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The Significance of Maha-Shivratri: A Night of Spiritual Growth and Devotion

Mar 8th, 2024 | 5 Min Read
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Category: Festivals


Language: English

The night of "Maha-Shivratri" (mahāśivarātri/महाशिवरात्रि) is a significant spiritual occasion for devotees who follow the path of spiritual growth and celebrate it in honour of Lord Shiva. According to the Hindu calendar, the festival falls on the 14th day of the dark half of Phalguna or Magha lunar month, corresponding to the period between February and March. The term "Maha" (Mahā/महा), which means supreme, often describes Lord Shiva's immense power and significance. The festival's name itself, "Shivratri" (śivarātri/शिवरात्रि), translates to the "night of Shiva" and is considered to be one of the most important nights of the year for devotees of Lord Shiva.

Devotees of Lord Shiva consider it an auspicious occasion to engage in intense sadhana, which involves various spiritual practices such as meditation, fasting, chanting, and offering prayers. Devotees believe that observing this night with utmost devotion and purity of heart can lead to attaining spiritual liberation and divine blessings from Lord Shiva.

History of Maha Shivratri and Different Origin Stories

The Divine Union: Tying the Knot of Lord Shiva and Mother Parvati

According to Puranas, Maha Shivratri commemorates the day when the celestial union of Lord Shiva and Mother Parvati took place. The festival holds immense significance as it symbolises the eternal bond of love and devotion between the divine couple. The marriage of Lord Shiva and Mother Parvati signifies the harmonious union of masculine and feminine energies, representing the cosmic balance and the essence of creation. 

Tandav: The Celestial Dance of Lord Shiva

Maha Shivratri celebrates Lord Shiva's divine dance, known as Tandav (tāṇḍav/ताण्डव). This dance is considered one of the most captivating aspects of the festival. Tandav, the cosmic dance performed by Lord Shiva, symbolises the rhythm of creation, preservation, and destruction of the universe. As Lord Shiva dances gracefully, he represents the cycle of life, death, and rebirth, reminding devotees of the impermanence of existence and the eternal flow of time. The dance is an awe-inspiring spectacle that fills the hearts of devotees with wonder and amazement. It visualises the cosmic forces that govern the universe and the intricate balance between them.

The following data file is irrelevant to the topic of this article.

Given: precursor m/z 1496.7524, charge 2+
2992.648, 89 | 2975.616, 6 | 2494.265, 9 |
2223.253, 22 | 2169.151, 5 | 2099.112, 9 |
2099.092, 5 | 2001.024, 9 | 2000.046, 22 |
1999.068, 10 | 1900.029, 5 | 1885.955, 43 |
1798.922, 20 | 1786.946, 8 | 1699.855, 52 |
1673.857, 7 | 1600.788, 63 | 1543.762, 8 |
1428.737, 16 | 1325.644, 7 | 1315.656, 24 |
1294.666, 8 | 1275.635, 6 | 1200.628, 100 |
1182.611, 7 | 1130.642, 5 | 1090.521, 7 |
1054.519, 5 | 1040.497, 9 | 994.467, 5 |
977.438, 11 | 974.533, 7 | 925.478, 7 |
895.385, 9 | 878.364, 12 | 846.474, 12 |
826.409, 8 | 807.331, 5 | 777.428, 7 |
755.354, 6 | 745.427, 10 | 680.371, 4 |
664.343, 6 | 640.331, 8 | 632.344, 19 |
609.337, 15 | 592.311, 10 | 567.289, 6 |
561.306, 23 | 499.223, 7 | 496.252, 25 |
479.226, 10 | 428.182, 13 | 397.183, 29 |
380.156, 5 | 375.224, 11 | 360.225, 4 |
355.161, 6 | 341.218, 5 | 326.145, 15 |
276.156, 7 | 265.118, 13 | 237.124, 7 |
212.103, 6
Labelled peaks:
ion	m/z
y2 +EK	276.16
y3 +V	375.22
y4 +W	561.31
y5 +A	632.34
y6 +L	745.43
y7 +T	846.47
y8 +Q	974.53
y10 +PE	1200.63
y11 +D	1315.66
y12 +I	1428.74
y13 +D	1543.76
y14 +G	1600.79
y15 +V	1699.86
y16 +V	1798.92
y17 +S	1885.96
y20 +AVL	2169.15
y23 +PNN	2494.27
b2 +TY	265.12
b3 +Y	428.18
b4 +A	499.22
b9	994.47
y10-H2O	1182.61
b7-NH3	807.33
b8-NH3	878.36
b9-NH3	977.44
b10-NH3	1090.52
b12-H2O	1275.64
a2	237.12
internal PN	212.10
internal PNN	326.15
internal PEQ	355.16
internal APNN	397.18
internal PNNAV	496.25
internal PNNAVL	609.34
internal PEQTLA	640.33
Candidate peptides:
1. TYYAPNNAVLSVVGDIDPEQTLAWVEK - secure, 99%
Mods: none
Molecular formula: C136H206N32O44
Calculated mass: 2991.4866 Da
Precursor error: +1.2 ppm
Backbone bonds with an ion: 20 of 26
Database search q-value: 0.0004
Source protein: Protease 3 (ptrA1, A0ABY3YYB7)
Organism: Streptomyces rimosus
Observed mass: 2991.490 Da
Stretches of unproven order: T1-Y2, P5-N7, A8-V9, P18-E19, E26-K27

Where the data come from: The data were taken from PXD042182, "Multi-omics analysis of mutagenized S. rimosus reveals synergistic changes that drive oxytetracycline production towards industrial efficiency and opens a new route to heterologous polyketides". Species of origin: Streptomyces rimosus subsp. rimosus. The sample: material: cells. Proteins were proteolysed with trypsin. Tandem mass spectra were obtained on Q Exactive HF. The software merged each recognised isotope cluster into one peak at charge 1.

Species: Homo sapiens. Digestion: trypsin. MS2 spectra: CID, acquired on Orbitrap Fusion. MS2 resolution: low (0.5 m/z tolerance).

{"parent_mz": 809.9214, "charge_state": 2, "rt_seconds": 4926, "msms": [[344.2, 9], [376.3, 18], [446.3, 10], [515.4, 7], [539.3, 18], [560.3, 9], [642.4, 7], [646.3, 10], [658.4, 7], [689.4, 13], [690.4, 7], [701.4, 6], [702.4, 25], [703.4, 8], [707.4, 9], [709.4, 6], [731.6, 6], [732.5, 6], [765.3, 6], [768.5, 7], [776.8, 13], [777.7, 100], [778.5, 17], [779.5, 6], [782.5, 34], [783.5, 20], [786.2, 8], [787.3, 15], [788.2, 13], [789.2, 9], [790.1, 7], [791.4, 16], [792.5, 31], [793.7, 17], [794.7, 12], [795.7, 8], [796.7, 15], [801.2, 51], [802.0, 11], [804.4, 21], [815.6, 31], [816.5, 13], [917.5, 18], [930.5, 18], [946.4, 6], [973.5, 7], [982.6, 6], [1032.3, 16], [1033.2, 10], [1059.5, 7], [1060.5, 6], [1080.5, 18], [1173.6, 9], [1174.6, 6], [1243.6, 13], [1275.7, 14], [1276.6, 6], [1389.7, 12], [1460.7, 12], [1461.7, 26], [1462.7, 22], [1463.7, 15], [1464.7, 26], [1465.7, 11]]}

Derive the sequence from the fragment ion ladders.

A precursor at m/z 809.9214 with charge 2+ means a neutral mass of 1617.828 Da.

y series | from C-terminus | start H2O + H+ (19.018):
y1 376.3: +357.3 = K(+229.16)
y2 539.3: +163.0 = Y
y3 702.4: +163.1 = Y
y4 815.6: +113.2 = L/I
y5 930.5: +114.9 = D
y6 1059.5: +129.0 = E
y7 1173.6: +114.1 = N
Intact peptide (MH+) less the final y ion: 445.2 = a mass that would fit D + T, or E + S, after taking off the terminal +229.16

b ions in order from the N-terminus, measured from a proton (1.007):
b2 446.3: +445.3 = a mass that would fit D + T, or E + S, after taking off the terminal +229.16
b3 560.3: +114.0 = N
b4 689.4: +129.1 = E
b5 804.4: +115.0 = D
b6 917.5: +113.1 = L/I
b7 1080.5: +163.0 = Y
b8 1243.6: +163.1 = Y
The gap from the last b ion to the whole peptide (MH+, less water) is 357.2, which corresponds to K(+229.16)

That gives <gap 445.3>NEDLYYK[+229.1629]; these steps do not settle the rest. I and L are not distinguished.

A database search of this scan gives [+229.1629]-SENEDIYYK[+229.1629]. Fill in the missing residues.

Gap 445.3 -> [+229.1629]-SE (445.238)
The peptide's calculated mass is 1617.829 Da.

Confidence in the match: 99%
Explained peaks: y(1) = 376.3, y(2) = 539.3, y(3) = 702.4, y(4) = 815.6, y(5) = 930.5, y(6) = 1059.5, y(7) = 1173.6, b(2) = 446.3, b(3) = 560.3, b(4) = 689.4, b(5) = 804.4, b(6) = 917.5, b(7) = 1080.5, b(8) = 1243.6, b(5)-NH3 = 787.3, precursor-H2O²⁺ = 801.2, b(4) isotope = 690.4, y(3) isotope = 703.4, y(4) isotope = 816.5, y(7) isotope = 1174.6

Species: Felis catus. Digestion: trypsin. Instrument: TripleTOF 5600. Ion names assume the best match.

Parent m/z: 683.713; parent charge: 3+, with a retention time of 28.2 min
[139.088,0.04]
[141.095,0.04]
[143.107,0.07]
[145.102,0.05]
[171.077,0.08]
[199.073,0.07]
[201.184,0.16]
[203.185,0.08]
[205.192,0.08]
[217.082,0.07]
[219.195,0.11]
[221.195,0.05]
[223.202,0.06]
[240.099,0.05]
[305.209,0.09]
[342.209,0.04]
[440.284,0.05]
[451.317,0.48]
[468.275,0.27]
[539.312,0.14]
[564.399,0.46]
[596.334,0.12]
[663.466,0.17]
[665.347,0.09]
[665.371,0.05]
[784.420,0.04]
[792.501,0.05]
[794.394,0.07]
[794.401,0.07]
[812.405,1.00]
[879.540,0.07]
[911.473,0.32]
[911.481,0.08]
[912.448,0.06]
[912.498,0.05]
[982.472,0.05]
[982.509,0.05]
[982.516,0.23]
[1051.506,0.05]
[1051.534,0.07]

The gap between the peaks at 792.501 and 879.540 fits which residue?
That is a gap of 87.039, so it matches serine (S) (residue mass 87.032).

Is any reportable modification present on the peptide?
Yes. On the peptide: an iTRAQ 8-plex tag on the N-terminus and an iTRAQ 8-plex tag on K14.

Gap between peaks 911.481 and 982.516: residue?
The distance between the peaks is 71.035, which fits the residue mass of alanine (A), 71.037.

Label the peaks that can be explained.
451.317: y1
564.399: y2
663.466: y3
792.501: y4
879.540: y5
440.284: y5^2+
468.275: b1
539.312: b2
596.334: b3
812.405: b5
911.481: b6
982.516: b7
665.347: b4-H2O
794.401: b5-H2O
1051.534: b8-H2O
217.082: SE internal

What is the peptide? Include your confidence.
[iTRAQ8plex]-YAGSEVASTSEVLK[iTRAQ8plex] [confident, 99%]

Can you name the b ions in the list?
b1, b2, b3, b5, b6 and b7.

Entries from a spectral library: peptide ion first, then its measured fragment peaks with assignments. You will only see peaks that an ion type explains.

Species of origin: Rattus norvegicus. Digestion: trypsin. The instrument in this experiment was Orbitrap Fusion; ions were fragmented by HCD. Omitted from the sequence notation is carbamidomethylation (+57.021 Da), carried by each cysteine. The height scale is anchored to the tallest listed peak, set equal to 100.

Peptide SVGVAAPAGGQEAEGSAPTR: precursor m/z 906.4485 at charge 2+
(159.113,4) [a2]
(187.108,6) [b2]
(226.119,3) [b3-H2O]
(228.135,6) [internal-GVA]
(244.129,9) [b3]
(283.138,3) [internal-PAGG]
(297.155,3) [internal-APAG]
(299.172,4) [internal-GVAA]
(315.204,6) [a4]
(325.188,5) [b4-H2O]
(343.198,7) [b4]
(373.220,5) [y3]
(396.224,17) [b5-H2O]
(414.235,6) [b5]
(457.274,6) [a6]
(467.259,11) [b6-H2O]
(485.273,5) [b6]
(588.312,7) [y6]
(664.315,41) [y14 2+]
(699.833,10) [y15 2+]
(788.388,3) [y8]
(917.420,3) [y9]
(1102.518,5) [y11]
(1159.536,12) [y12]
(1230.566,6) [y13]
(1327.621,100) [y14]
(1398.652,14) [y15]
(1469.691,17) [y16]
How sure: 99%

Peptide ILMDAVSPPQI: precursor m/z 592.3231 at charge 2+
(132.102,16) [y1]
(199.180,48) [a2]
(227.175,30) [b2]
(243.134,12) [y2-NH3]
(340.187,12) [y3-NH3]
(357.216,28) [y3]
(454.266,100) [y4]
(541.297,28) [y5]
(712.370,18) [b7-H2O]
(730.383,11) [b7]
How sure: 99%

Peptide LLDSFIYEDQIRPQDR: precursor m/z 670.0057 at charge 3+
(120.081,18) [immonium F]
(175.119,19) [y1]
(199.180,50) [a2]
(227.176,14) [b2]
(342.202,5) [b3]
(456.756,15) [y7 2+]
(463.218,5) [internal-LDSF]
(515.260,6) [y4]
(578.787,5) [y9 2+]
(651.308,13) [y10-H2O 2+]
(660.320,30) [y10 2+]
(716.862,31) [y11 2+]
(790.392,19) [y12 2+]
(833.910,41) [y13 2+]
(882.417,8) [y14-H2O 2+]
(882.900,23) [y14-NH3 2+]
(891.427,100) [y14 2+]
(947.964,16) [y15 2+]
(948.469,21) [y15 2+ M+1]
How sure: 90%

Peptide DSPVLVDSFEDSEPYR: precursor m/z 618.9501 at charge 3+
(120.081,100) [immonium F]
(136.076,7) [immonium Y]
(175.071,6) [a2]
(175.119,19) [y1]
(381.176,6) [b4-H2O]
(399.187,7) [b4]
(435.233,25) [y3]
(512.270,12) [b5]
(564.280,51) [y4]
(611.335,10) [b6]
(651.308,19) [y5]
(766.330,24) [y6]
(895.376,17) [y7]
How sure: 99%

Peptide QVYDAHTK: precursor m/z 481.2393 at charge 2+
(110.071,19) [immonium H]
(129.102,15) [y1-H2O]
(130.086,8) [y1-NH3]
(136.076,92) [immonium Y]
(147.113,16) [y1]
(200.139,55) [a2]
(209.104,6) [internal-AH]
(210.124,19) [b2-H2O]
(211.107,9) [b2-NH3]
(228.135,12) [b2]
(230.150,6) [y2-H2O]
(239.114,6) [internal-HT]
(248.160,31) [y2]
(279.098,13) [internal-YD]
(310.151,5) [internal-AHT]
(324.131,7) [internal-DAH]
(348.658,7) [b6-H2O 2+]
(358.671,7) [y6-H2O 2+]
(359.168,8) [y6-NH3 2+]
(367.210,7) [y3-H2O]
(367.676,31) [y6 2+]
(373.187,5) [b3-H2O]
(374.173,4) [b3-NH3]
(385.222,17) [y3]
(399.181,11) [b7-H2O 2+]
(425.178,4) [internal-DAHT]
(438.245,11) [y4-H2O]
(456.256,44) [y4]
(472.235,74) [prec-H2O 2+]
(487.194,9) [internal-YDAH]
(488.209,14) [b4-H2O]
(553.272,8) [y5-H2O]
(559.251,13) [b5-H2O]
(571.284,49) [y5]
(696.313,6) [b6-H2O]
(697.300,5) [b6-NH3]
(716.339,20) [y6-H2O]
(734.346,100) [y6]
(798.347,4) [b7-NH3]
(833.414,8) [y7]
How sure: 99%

The Emergence of the Lingam: Manifestation of Lord Shiva's Divine Form

Maha Shivratri is a festival that celebrates the divine emergence of Lord Shiva in the form of the Lingam (liṅgam or liṅga/लिङ्ग), as described in the Puranas. The Shiva Purana and the Linga Purana provide profound insights into the origin and symbolism of the Shiva Lingam, portraying it as the cosmic pillar of fire and the cause of all causes. Both texts depict the Lingam as a complete representation of the universe, with the oval-shaped stone signifying the cosmos and the base representing the Supreme Power holding it.

The Lingam represents the unmanifested aspect of Lord Shiva, beyond any physical form or attributes, and serves as a vital focal point that facilitates deep meditation and spiritual awakening.

Churning of the ocean and Lord Shiva consuming the Halahala.

According to the Puranas, during the Samudra Manthan (churning of the ocean) for the Amrit (elixir of immortality), the deadly poison Halahala (halāhala/हलाहल) emerged, threatening to engulf the universe with darkness, negativity, and destruction.

Faced with this crisis, Lord Shiva understood the gravity of the situation and selflessly intervened to safeguard the world from the poison's evil effects. In an act of supreme sacrifice and compassion, he consumed the lethal poison, which turned his neck blue and earned him the name "Neelkanth" (nīlkanṭh/नीलकंठ).